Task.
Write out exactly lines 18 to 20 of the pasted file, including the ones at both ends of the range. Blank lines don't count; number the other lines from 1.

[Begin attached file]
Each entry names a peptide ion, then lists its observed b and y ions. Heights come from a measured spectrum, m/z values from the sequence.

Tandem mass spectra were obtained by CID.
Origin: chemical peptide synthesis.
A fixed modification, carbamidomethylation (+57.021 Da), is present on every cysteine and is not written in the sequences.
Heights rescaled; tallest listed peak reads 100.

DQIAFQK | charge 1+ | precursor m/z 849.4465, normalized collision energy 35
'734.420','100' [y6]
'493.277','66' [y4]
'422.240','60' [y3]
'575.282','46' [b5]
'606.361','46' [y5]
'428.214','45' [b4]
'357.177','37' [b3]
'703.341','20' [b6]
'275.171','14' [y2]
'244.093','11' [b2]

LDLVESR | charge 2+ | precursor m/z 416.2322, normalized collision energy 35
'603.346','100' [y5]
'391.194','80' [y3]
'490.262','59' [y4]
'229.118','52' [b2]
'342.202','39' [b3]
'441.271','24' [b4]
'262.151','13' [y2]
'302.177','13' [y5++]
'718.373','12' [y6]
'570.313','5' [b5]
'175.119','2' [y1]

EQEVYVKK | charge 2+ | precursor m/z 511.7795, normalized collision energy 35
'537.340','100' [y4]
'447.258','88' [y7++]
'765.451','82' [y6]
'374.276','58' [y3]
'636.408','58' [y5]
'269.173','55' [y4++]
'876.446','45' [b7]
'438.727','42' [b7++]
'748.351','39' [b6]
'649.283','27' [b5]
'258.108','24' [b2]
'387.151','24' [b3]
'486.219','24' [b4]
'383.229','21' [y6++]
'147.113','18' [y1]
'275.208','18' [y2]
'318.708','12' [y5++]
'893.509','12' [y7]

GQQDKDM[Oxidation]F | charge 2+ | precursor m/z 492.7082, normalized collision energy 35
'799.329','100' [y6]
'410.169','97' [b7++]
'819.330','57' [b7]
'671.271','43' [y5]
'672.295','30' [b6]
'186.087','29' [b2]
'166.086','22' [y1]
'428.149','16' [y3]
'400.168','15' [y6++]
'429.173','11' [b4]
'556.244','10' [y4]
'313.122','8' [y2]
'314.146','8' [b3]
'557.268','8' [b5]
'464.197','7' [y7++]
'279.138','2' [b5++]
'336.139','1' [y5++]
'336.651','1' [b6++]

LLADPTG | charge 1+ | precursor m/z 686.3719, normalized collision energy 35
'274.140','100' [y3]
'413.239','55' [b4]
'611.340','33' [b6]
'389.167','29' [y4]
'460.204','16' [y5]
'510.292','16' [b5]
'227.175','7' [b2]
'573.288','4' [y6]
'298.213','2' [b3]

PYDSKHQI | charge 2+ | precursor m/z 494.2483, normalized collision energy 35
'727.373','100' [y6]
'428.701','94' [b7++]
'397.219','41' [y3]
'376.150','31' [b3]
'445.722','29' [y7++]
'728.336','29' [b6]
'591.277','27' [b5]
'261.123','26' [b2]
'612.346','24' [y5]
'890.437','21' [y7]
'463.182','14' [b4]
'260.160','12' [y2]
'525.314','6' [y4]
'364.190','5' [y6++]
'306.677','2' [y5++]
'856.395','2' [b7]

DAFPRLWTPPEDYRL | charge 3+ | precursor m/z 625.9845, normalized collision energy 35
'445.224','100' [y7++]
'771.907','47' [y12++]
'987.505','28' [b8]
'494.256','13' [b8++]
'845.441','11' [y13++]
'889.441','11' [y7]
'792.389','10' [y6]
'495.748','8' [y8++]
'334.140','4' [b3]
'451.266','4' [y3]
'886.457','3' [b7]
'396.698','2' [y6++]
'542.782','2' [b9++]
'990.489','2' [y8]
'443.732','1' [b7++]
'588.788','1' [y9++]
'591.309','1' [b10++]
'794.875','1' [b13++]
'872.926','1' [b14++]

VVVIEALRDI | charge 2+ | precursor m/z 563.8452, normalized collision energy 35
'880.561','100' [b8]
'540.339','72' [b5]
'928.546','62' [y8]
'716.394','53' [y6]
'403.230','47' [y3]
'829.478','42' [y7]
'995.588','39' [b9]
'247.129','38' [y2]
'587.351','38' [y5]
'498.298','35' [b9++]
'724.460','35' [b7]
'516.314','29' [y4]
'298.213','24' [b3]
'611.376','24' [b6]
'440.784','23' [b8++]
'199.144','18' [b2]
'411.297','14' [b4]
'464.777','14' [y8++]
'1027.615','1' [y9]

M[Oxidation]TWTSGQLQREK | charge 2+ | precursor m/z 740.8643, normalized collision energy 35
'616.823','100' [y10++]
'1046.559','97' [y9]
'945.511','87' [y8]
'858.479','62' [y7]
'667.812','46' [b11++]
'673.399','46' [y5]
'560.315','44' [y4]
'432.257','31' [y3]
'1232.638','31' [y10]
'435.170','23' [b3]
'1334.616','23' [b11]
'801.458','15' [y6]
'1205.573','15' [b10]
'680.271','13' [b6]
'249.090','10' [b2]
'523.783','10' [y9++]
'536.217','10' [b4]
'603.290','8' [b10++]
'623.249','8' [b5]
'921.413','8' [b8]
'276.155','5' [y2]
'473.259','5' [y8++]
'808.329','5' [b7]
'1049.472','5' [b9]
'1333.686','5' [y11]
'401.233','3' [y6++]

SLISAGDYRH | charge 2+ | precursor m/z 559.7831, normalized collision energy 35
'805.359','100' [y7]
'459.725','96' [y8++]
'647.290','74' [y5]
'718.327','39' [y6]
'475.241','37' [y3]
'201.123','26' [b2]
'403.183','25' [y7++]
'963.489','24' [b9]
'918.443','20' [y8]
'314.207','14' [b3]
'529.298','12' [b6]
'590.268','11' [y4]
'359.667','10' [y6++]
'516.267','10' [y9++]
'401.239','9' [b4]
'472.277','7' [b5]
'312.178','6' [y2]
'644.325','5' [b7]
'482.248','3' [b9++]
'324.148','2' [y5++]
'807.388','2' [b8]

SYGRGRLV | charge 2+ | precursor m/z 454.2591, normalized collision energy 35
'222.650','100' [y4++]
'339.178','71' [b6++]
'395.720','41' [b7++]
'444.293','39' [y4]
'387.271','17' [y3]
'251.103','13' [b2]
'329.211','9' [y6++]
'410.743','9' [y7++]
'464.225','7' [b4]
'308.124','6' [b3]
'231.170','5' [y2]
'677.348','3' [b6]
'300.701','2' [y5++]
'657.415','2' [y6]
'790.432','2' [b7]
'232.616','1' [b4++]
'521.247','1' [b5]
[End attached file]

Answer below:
'603.346','100' [y5]
'391.194','80' [y3]
'490.262','59' [y4]